Thanks to Nicholas A. Tonelli for use of the photo titled “Sinuous.” Podcast theme music by Paul Stevenson.

Episode 43 — Context

contextualelectronicsWe talk about context and learning with Chris Gammell, founder of the Contextual Electronics series of instructional videos.

  • Adam’s favorite lab course in school was Bituminous Materials, which investigated the properties and characteristics of asphalt.
  • Our guest, Chris Gammell, recently tweeted about Christmas Ale from the Great Lakes Brewing Company, and we inquire about his affection for this particular beer.
  • Chris took a few photos inside the brewery during a recent tour:
  • A list of Christmas beers (from a few years back) can be found on the Draft Magazine website.
  • Jeff mentions a cooling jacket for brewing lagers that he originally saw on Kickstarter.
  • Chris has recently launched a venture, Contextual Electronics, which aims to teach practical skills to those interested in electronics.
  • An interactive teaching method, known as Peer Instruction, was created by Harvard Physics professor Eric Mazur to overcome the difficulty that experts have in teaching concepts to beginners.
  • A book titled How to Teach Adults provided our guest with some insights about how to organize his instructional material.
  • Chris surveyed listeners of The Amp Hour podcast to determine what subject matter should be included in his instructional videos.
  • Some existing online resources, in the area of electronics, include Dave Jones’ EEVblog, the Curious Inventor website, and videos by Ben Krasnow, Jeri Elsworth and Alan Wolke.
  • Conceptual Electronics is using the open source program KiCad for designing printed circuit boards (PCBs).
  • Massive open online courses (MOOCs) are currently a popular topic in the education community.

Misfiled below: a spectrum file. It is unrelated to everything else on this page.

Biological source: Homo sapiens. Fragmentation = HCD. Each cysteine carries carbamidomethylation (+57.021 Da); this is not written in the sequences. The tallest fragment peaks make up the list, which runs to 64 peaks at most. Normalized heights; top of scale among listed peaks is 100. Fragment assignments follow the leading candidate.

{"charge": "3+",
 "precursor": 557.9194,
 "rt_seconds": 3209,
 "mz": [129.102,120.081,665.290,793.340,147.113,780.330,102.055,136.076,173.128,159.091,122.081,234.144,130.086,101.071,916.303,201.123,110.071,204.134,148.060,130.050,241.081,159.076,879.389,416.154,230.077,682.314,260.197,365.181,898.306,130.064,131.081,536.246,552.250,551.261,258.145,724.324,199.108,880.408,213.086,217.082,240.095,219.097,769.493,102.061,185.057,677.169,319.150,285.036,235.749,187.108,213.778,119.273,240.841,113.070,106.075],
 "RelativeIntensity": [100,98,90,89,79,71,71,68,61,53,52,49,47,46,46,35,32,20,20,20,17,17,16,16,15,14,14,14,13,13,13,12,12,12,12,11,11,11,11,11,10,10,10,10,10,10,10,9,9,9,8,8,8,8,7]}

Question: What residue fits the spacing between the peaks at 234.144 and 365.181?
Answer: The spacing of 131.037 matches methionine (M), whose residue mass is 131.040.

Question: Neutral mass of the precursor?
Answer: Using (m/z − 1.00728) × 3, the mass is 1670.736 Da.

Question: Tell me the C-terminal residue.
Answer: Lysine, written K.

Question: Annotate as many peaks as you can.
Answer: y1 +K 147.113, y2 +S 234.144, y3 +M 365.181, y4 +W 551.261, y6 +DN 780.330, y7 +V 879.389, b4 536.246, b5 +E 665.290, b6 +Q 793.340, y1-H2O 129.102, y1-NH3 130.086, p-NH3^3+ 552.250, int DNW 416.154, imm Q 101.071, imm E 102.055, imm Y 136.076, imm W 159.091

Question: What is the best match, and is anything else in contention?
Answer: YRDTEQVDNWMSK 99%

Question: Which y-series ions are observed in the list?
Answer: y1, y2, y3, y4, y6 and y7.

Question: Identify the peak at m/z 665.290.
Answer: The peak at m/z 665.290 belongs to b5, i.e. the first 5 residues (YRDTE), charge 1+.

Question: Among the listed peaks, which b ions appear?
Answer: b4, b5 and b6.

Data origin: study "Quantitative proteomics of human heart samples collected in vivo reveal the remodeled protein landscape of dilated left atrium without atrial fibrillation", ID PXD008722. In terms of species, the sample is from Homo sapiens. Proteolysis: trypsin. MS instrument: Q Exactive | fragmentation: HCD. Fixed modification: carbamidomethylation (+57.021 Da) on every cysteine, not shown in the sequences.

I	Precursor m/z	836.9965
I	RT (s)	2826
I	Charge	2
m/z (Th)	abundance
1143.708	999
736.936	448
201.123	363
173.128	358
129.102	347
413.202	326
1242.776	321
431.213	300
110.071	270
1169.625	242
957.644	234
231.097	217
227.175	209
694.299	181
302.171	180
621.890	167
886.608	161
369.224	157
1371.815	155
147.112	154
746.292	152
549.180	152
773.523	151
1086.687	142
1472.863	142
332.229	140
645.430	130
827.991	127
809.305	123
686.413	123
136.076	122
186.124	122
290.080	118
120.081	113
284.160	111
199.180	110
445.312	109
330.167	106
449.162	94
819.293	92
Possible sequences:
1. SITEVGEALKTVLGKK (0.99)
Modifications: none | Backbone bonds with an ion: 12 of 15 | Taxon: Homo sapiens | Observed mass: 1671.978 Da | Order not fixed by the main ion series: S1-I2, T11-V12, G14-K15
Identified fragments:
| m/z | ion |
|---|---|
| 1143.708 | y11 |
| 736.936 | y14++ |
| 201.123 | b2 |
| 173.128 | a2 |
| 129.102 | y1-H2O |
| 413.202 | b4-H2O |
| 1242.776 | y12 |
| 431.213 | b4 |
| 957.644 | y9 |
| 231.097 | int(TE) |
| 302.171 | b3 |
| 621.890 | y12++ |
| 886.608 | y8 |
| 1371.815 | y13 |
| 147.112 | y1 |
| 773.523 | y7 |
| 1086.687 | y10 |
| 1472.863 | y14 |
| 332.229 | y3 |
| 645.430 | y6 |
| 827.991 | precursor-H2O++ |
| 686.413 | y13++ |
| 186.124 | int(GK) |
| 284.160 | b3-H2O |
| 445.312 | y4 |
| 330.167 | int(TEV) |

• Chris has been working with a beta-test group of students to smooth out the rough edges of the course.
  • Our guest took inspiration from instructional programs such as Destroy All Software and cadjunkie.
  • Fedevel Academy offers a training program for Altium Designer.
  • An introductory video program titled Getting to Blinky is available on the Contextual Electronics YouTube channel.
  • Chris is quite pleased with his experiences using Vimeo for video distribution. He has already produced 150 videos for his instructional program.
  • On a monthly basis, Chris gets together with the Charged Conversation group, comprised of electronics professionals from the Cleveland, Ohio area.
  • One of our guest’s sources for marketing ideas is Seth Godin, who often talks about the power of story-telling.
  • A project dedicated to creating all the tools needed to build a small village is Open Source Ecology.
  • More information about Chris’s instructional program is available on the Contextual Electronics website.
  • You can follow Chris on Twitter as @Chris_Gammell, and can listen to his weekly podcast with Dave Jones at The Amp Hour.

Thanks to Chris Gammel for allowing us to use a screen grab from one of his introductory videos as the main image for this episode. Podcast theme music provided by Paul Stevenson